Meeting and Greeting – Cambridge Puppy Training

puppy social skills

This is a massive subject and one that I think most (if not ALL) dog trainers feel passionately about, with probably hugely varying views on what is and isn’t acceptable dog walking/puppy walking etiquette. Essentially, we all want the same thing, to walk our dogs/puppies in a positive and relaxed way making sure ALL dogs have a pleasant and fun experience. We can achieve this, if we give each other the consideration we all deserve.

We all want our puppies to meet new people, dogs and animals. It’s a vital part of socialisation and crucial for a pups development. We want our puppies to develop fluent and appropriate social skill and to be well mannered, and to be as sociable as is possible for that individual dog. I think we can safely say we ALL aspire to give our puppies the very best start in this regard.

However……throwing your puppy out there into the world to play with every dog he meets in the dog park is not the best way, and can actually be quite damaging. Even the most confident of puppies can be bowled over, overwhelmed, or startled by a big, overexcited and quite frankly rude adult dog.

Try to remember when encouraging social interactions, you’re looking for your puppy to mix with well mannered and highly sociable adult dogs, to not only educate your puppy on canine communication, but to aid in your pups confidence building too. Puppy play dates are lovely, and certainly a good idea, puppies can teach each other essential social skills they will need throughout life. However, puppy play is by it’s very nature…..crazy! Most puppies haven’t fully developed the ability to ‘know when to stop’, arousal levels escalate extremely quickly, and this can fast develop into a bit of a stressful situation for both puppies. If your puppy is limited to purely puppy play dates or meetings he’s never really getting the chance to learn that actually, as an adult dog, we don’t play quite so roughly, we generally try to adapt our play style to the dog we’re playing with, and most importantly if a dog is saying ‘no, I don’t wish to interact’, you listen!! And you find another play partner.

Always remember, you MUST ask another owner if it is ok for your puppy to say hello to their dog, never ever allow your puppy to run up to another on lead dog. Puppies are wonderful, of course, but they are often lacking in manners at such a young age, and many adult dogs simply will not tolerate such overexcitement and enthusiasm. And we don’t want to put your puppy off social interactions! Politely ask if your puppy can meet another dog, if the answer is yes, fantastic, let them have a little sniff on a loose lead and if appropriate a little game. Keep calling your puppy back to you throughout, to ensure focus is on you whenever you need it, also helping to keep excitement levels down. Keep an eye on the situation, are both dogs enjoying the game? Does either one look like they have had enough? Are either trying to get out of the situation? Watch your dog, keep an eye on what he is doing, he is your responsibility and you don’t want him getting himself into trouble. At such a young age, they rely on you heavily to keep everything safe and under control, as they are unable to.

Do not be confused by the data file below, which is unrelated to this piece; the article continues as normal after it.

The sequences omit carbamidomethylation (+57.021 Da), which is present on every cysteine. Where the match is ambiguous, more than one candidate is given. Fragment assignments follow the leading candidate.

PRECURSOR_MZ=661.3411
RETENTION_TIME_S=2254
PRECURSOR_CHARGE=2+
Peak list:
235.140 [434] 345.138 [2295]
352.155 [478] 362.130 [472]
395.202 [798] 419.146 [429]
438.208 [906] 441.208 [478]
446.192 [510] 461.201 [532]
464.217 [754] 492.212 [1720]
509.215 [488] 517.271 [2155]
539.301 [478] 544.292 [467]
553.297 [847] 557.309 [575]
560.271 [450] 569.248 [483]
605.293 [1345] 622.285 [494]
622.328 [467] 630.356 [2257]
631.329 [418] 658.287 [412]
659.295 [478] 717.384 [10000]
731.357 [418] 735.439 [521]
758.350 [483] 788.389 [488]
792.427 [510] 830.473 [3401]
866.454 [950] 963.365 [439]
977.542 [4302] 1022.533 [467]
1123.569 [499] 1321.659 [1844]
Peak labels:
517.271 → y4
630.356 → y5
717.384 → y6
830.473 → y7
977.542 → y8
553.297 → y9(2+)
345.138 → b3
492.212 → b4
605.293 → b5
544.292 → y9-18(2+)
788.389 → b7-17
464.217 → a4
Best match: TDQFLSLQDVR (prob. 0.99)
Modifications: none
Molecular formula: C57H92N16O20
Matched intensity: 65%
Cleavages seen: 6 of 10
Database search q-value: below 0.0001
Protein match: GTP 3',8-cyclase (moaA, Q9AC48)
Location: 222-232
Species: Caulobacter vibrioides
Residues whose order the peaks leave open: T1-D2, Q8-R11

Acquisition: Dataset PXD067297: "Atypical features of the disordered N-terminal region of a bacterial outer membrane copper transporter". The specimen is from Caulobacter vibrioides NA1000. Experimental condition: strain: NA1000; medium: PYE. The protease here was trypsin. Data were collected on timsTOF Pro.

If another owner says ‘no, my dog isn’t too fond of puppies’, great! You can use this opportunity to practice some self control with your puppy, encouraging him to sit calmly, whilst you have a quick chat. Rewarding the sits/downs and the focus and attention he gives you. Encouraging calmness around other dogs is CRUCIAL. We don’t want our dogs thinking they will play/interact with every single dog they see, it’s not realistic and sets your puppy up for a lot of disappointment! And sets you up for a lot of lunging and pulling to other dogs.

One idea is the ‘1 in 3’ rule, essentially this means when you are out walking with your puppy, he meets 1 in 3 dogs he sees, the other 2 he must either walk by calmly, or sit with his focus on you until the dog has passed. Always ensure you have asked the other owner if it is ok for your puppy to say hello. This can be quite a nice way of getting your puppy used to walking by dogs you see in the street, without lots of lunging and pulling to meet every single dog you see.

Enjoy your pups new experiences, make them positive and make them fun, just be aware of what you, your puppy and other dogs are doing. Your pup is YOUR responsibility and he is relying on you to make the right choices for him at such a young age. All the manners you teach now, will stay with him for life, and we all want well mannered and socially fluent adult dogs.

If you are in any doubt at all, about anything I’ve discussed, get in touch! I, like many other dog owners, am passionate about ensuring all dogs have happy and fulfilled lives, whilst ensuring the safety and happiness of others too. We ALL deserve to have an enjoyable time with our dogs, whatever our situation and whatever our dogs temperament.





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